When Steven Cohen took over the New York Mets the hope was they would be one of the top spenders in the league, and they would attract a great general manager, and so far, they got close with both.
The Mets had the third-highest payroll but still 11 million under the luxury tax. In a bad economy, expecting the fans to show up every game and spend a lot of their hard earned money wasn’t reciprocated by the team, other than Baez and a few other measly changes to “try” and retain their hold on first place that failed. What’s the point of being the richest owner in baseball if you aren’t going to flex your fiscal muscles and go all out? They fell short, and so far, this offseason, the same is happening.
The Mets won’t get a “general manager” who can bring the cache that a New York team demands. Those guys already turned the Mets down flat so now they have to guess on a rising star the way that a small market team would. Sometimes that works out, but with Sandy Alderson still in the front office, nobody wants to report to him even if they say publicly that’s not the case. It’s a conundrum that will continue for another season.
The Seattle Mariners have become “Mets West”. Former Mets starter, I’ve been told that Chris Flexen says it regularly. Jarred Kelenic probably laughs at that, and soon Michael Conforto could end up there. It doesn’t seem like the Mets, and Conforto will come to terms. The Mets will give him a qualifying offer, and he will likely turn it down, and the Mets will get their draft pick.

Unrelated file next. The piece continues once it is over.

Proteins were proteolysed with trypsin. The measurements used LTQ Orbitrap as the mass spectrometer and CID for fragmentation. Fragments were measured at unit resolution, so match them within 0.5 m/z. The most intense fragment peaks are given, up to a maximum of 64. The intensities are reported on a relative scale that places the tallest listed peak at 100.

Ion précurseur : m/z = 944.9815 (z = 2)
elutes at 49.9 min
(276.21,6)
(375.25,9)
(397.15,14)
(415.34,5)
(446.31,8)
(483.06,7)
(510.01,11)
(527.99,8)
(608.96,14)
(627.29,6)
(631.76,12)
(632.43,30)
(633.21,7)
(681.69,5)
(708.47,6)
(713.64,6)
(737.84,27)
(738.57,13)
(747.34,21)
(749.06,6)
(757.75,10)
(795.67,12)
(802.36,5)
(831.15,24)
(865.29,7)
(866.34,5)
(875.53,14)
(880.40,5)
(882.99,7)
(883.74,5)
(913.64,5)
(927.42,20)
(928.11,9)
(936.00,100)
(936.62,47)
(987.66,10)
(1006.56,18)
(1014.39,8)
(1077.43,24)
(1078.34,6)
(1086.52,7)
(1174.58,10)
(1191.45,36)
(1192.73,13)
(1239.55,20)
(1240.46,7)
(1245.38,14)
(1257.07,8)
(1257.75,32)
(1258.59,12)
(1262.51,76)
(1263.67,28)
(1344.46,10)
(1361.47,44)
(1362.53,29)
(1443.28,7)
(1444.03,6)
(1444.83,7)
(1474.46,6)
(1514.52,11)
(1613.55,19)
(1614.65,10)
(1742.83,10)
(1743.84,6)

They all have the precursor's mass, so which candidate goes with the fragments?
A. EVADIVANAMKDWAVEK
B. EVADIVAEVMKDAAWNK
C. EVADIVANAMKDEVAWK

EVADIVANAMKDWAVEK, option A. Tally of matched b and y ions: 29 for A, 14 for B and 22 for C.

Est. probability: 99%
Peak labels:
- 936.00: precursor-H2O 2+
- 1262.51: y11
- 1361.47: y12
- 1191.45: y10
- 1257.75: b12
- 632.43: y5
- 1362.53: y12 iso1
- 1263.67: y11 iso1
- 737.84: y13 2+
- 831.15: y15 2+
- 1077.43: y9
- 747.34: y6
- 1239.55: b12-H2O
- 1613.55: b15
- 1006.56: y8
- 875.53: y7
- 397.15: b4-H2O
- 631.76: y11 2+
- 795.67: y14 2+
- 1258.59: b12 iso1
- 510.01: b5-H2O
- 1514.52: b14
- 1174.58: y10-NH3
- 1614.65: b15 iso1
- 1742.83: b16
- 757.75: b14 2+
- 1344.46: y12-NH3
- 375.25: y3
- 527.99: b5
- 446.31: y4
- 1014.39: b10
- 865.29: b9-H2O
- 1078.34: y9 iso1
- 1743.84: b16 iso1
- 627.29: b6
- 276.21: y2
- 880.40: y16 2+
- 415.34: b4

Noah Syndergaard wants to come back so hopefully, that does happen with his qualifying offer. $18.4 million is the number and for the Mets flame thrower who hasn’t been able to do much the last two years, it’s perfect. For Conforto, with Scott Boras whispering in his ear, it won’t be enough. Even though he had a bad year.
What To Do With Robinson Cano
Robinson Cano has seven hits in 19 at-bats in winter ball. He has no home runs and one RBI. Not exactly encouraging numbers. He’s going to be looking for a position next year. Second base? Utility? Dare I say designated hitter? Jeff McNeil may have to get a third baseman’s glove but what if Baez comes back, then where does he play?
The Mets still have some of the same problems they did a year ago. It’s maddening, but that’s where they are. Let’s see what happens this winter.